is a neighborhood in the south-central portion of the city of Long Beach, California
, United States
The neighborhood is bounded by Junipero Avenue on the east, Alamitos Boulevard on the west, Fourth Street on the north, and Ocean Boulevard on the south.
Surrounding communities include the East Village Arts District
to the west, Hellman
to the north and Bluff Park
to the east, with a wide sandy beach along the Pacific Ocean
to the south.
The neighborhood is mainly dense residential, with large condominium buildings along the beach and apartment buildings as one moves inland. The neighborhood was laid out in the 1920s, and many of its buildings date back to that era. As a result, the experience of living here is to feel the human scale of its often-quaint two-story-building setting, and with many conveniences only a short walk away. The urban yet human-scale neighborhood makes this section of Long Beach unique among beach communities in Los Angeles
and neighboring Orange
It is known for its vibrant nightlife, and for its significant LGBT community. There are many who refer to Alamitos Beach affectionately as "The Gay Ghetto." The Broadway Corridor business district in Alamitos Beach, is home to many well-established gay bars, restaurants and other businesses that are gay-owned. Bars serving a largely LGBT clientèle include The Paradise Piano Bar, The Brit Pub, The Mine Shaft, and The Falcon. The 4th Street Corridor, along the constituting the northern border of Alamitos Beach, is where the straight bars like The V-Room, and The Pike Bar & Fish Grill are located. Ocean Blvd is the home of many city events including the Long Beach Gay Pride Parade. the Amgen Tour of California Bike Race to name a few.
Politics and Issues
Alamitos Beach is part of Long Beach's 2nd Council district, and is represented by Councilwoman Suja Lowenthal.
There are some in the community who are very critical of the city government's permit process to owner-preferred residential neighborhoods to the neglect of Alamitos Beach's highly transient population, most notably in urban planning relative to automobile parking, i.e. the chronic shortage of available places to park. Those who believe the city to be responsible for the problem, cite the extreme difficulties in parking on weekend nights, when bar and restaurant patrons take up parking spaces on neighboring residential streets, leaving residents with nowhere to park. Others, including Broc Coward, Councilwoman Suja's chief-of-staff, have stated that the density of the community precludes adding prohibitively-expensive parking structures, and that the idea that Alamitos Beach residents can park near their homes is no longer a viable concept. New construction permits seek to redress this issue with off-street parking requirements partially due to the Bluff conversion of single family dwellings into condominium complexes in the early 1990s as well as public parking and access to public beaches governed by the California Coastal Commission. It should be noted that in the 2008 City Budget, the City projected a total of $19 million revenue from parking tickets ($11 million in tickets to be written by the Police Department and $8 million in tickets to be written by the Department of Public Works, and plans to hire more parking enforcers to extend enforcement hours), revenue that some believe amounts to a penalty tax for living in Alamitos Beach, and which, to some residents, explains the city's reticence to seriously address the parking problem, so long as the current parking shortages continue to generate a large volume of parking ticket revenue.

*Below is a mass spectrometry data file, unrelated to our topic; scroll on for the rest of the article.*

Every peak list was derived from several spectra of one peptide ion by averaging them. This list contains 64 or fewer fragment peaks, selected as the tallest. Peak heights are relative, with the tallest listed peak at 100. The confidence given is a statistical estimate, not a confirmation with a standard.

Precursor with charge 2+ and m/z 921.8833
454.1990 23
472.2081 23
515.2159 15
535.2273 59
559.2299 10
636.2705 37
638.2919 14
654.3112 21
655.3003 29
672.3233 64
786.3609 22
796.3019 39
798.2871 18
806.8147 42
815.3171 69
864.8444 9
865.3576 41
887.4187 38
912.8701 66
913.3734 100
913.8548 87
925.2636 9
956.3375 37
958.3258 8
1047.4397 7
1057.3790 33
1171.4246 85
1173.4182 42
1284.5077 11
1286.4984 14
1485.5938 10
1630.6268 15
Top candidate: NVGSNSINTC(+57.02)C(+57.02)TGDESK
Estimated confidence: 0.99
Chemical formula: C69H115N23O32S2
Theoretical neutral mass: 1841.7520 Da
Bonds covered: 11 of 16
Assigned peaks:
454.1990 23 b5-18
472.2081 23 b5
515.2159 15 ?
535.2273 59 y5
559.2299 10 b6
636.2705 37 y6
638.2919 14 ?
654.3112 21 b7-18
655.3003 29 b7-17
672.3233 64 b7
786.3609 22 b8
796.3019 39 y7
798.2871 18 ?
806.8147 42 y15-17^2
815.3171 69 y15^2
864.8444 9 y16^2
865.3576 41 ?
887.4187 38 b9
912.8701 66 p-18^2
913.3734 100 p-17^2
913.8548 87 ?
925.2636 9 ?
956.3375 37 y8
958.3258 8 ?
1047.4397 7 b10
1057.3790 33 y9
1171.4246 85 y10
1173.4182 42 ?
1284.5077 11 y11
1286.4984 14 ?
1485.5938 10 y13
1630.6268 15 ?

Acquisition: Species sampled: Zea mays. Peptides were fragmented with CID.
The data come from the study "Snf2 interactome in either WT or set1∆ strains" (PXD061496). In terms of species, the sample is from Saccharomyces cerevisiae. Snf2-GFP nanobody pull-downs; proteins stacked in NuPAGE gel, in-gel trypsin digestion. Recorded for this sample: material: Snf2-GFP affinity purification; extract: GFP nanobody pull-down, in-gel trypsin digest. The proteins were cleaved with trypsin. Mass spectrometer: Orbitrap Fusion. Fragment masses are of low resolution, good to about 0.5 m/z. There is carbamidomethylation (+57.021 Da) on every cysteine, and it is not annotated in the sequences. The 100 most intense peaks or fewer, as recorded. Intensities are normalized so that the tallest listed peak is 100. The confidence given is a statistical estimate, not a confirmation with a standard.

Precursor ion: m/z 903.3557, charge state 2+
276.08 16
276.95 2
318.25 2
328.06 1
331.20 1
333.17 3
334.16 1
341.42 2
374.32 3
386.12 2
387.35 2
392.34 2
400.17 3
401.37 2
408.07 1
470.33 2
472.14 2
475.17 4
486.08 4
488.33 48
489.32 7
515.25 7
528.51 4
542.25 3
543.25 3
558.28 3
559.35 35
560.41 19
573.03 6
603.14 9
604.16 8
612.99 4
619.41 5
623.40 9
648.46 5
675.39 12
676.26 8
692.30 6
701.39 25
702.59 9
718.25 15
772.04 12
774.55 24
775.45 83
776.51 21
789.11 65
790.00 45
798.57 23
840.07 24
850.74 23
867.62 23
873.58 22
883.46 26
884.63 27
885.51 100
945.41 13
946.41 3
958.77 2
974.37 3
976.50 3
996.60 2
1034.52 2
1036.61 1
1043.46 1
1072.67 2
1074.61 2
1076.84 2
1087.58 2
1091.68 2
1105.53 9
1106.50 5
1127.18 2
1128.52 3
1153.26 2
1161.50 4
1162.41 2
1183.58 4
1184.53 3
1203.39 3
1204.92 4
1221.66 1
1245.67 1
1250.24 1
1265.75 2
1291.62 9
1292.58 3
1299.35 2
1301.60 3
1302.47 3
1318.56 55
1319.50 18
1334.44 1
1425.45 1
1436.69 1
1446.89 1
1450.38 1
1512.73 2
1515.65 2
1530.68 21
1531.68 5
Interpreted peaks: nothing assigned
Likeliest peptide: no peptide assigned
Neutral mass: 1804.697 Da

Alamitos Beach is also downwind of the Port of Long Beach and Port of Los Angeles, which together generate a high volume of diesel-engine particulates into the atmosphere, making outdoor activity in Alamitos Beach and surrounding neighborhoods, what some believe to be a significant health risk. The Ports have entered into an agreement with the Cities of Long Beach and Los Angeles to have docked ships turn off their engines and, by 2012, to eliminate the truck engine pollution coming from the high volume of trucks moving containers to destinations further inland. It is a common sight in Alamitos Beach to see a layer of black particles coating outer window sills and other outdoor horizontal surfaces, Some believe that the public health impact from increased childhood-onset-of-asthma cases and overall mortality from inhaled particles, which has been documented by researchers, is considerable, and that the city's 2012 target for the truck cleanup is too business-friendly and people-unfriendly. Others believe that while they concede the dangers of particulate pollution, that the major pollution reductions planned between now and 2012 cannot be realistically be accomplished overnight, and that adverse health effects must be balanced against the need to not disrupt the operations of the two ports which play a major role in the movement of goods between the United States and its Asian trading partners.